A memorable performance by Isabelle Anna & Quincy Charles 
- Usha Raghavan, London
e-mail: u_raghavan@yahoo.com 
August 14, 2007 

I saw the Kathak performance by Isabelle Anna and Quincy Charles on July 31, 2007, at The Nehru Centre, London and strongly felt the urge to write about their performance.  It was a very pleasant evening.  The audience that filled the small auditorium at the Nehru Centre was cheerfully waiting for the show to begin. They had heard, some in the audience said, about Isabelle and Quincy, the two Kathak dancers and there was much expectation even before the show began. 

Guru Vandana performed at the very beginning set the mood for what was going to be an evening of a beautiful classical performance. Both Isabelle and Quincy presented the Vandana very elegantly and established their individual styles.

Next, they danced Nritta in Panchamsavari (cycle of 15 beats), a memorable piece of choreography.  It was a delight to watch the two dancers alternating, starting from a slow speed (vilambit leh) and gradually moving to a very rapid, rhythmic pace (drut leh).  The two dancers went on to do complex footwork to present the cycle and the thaat, involving the movements of the neck, eyebrows and wrists.  There was stillness in the hall and one could sense that the audience was totally immersed in this visual treat.  For every sequence that they finished, there was spontaneous applause.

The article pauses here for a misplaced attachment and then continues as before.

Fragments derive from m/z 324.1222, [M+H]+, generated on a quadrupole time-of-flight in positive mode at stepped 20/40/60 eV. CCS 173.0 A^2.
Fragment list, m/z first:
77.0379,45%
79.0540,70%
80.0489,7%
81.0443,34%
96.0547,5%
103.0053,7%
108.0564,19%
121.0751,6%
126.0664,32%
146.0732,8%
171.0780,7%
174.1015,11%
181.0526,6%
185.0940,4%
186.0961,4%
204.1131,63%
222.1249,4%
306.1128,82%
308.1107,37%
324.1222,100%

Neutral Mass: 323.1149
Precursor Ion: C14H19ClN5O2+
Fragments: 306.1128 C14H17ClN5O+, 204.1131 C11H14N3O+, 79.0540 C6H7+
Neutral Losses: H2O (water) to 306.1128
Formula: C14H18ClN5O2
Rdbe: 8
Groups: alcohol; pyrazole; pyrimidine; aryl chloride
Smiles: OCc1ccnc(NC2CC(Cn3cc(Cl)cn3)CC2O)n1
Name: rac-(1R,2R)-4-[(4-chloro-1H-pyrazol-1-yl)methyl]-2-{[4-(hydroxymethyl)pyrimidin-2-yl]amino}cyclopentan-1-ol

A Bhajan composed by the poet Bindaddin Maharaj, "Meri Suno Nath Jaise" was performed next by Quincy Charles.  The episode of the cowherds suffering as the rains came down in torrents, the humbling of Indra and Krishna lifting Govardhanagiri were all majestically portrayed. 

Isabelle then presented a great piece, the Bandish "Payaliya Jhanakar Mori."  Superbly choreographed by her guru Pt. Jaikishan Maharaj, this bandish is part of the vocal repertoire.  Isabelle was poise and grace personified as she portrayed what was essentially a great poem, in dance form.  The sheer beauty of her abhinaya, poignant mime, graceful and nuanced gestures took us all to a higher plane where one instantly realised the pleasure of watching a soulful dance. 

The concluding composition was Taal Tatkar. A technical composition presenting the Tatkar on different Taals such as Teental, Dhamar and Ektal including all the technical elements of the Kathak style, the intricate footwork and chakkar made it all a delight to watch.  Both Isabelle and Quincy established in this piece that Taal is their forte.  Every chakkar was precise.  The breathtaking twirls, intricate footwork and complex rhythms were all executed with precision even as the performers alternated the sequences. 

As the program ended with a standing ovation, I was not surprised to hear someone asking, "Where do they perform next?"

A memorable performance, indeed it was.

Usha Raghavan, Director of ‘Kalasagara UK’ is a Bharathanatyam dancer, teacher and choreographer. 
For more information visit www.usharaghavan.com